Obviously stopping their running game is the focus. If you are able to do that, can you talk about the matchups when they try to throw the ball?
“Our matchup against any passing attack has not been good. As long as they’re running routes and throwing the ball, it’s a bad matchup. But we need to play more aggressive, and I’ve made that comment. I feel like we just need to play more aggressive, and if it means we give up some plays, then that’s what we’ve got to do.

“They’ve got a solid pass game. They’ve got all the parts. I think we’ve got to continue to try to put pressure on the quarterback. We’ve made some progress the last couple of weeks at that; getting a little better. That’s the key to any good pass defense: quick pressure on the quarterback. And then we’ve got to play aggressive on the back end. I think we’ll get better at it.”

When you say play aggressive, do you mean the players or the scheme?
“The players. Play more confident and aggressive. When you’re a little nervous and apprehensive, you back out of there. Then they catch a pass and then you’ve got 5 yards of space, you’ve got to get the guy down. When you’re playing aggressive, you’re getting your hands on him. You’re knocking him around. You’re grabbing him a little. And you’re not worried about getting thrown over the top. You’re seeing crosses, you’re coming up there and cutting them. You’re hitting them. It’s just playing aggressive. Challenging the receivers. It’s like being in the yard. Are you going to challenge him or not? When you don’t challenge a good team, and a good quarterback and receiver, and you’re just kind of hoping I’m going to be in the right area and I hope they don’t complete it, you’re going to end up giving up a lot of yards. And that’s what we’ve done.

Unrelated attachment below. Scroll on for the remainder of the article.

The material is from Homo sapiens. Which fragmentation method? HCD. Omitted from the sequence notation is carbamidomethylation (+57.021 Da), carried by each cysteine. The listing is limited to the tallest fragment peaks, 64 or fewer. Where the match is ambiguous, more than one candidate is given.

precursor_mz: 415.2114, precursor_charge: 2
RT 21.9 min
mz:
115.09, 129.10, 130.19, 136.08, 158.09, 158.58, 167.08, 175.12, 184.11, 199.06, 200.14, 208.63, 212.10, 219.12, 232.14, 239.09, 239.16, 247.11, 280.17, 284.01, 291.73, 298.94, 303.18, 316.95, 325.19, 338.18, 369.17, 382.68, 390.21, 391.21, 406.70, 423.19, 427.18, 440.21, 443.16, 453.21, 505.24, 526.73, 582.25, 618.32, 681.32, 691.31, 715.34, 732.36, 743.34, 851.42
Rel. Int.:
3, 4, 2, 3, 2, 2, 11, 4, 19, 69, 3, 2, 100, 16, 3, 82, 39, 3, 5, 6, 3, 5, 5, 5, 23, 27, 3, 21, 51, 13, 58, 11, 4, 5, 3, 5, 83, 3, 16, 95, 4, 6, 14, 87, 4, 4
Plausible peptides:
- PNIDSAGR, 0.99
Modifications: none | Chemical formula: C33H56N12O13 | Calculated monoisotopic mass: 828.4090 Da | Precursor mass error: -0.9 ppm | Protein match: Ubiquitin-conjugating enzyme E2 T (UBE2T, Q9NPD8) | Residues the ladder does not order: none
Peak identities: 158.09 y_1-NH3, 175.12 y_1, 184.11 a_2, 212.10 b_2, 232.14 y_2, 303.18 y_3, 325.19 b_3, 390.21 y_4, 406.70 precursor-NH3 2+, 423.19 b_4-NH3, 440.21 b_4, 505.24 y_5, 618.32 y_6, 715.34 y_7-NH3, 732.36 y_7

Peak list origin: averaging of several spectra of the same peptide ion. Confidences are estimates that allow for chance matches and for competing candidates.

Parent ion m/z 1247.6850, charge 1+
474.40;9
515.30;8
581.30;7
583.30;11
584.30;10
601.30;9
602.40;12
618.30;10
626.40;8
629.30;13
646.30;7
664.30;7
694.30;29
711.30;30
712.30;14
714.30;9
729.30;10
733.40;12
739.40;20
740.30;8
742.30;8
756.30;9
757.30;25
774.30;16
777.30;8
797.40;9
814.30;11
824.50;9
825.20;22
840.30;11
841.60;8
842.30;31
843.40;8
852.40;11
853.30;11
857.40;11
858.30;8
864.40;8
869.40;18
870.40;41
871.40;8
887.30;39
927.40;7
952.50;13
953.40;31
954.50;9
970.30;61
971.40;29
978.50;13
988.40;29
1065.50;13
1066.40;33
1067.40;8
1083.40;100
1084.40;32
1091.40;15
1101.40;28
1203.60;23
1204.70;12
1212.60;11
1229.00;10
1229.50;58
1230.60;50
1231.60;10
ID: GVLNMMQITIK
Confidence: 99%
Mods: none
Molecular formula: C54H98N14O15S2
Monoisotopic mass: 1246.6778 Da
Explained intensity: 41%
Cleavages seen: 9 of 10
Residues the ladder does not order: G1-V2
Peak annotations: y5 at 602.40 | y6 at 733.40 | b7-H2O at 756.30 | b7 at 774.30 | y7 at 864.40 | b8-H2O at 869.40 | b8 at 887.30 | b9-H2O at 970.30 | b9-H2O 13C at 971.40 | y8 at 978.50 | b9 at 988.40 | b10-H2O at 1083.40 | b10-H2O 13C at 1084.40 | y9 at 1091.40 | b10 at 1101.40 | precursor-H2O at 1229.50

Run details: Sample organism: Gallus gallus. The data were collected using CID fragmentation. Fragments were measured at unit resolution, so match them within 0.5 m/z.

“We’re going to keep coaching it and get them to play a little bit more aggressive and hope we don’t give up some shots.”

How difficult is to make that transition to be aggressive on Saturday for a guy like Prentiss who can’t hit during the week?
“I think it’s hard to be a good physical tackler, no question. It’s hard to go a week and you don’t have contact and then you’ve got to go into a game that is a collision. It’s 75 snaps of collision. Now, he’s gone two weeks. It’s a little bit of an issue. It’s not what you want. Could you get by with it with a real veteran, aggressive, nasty guy? Yeah. You could probably get by with it.”

How good do you think Julio Jones is?
“He’s good. He’s good. He’s good enough to wear us out.”

Do you see any comparisons between him and A.J. Green?
“They’re all good. They’re all good. I’d take them all.”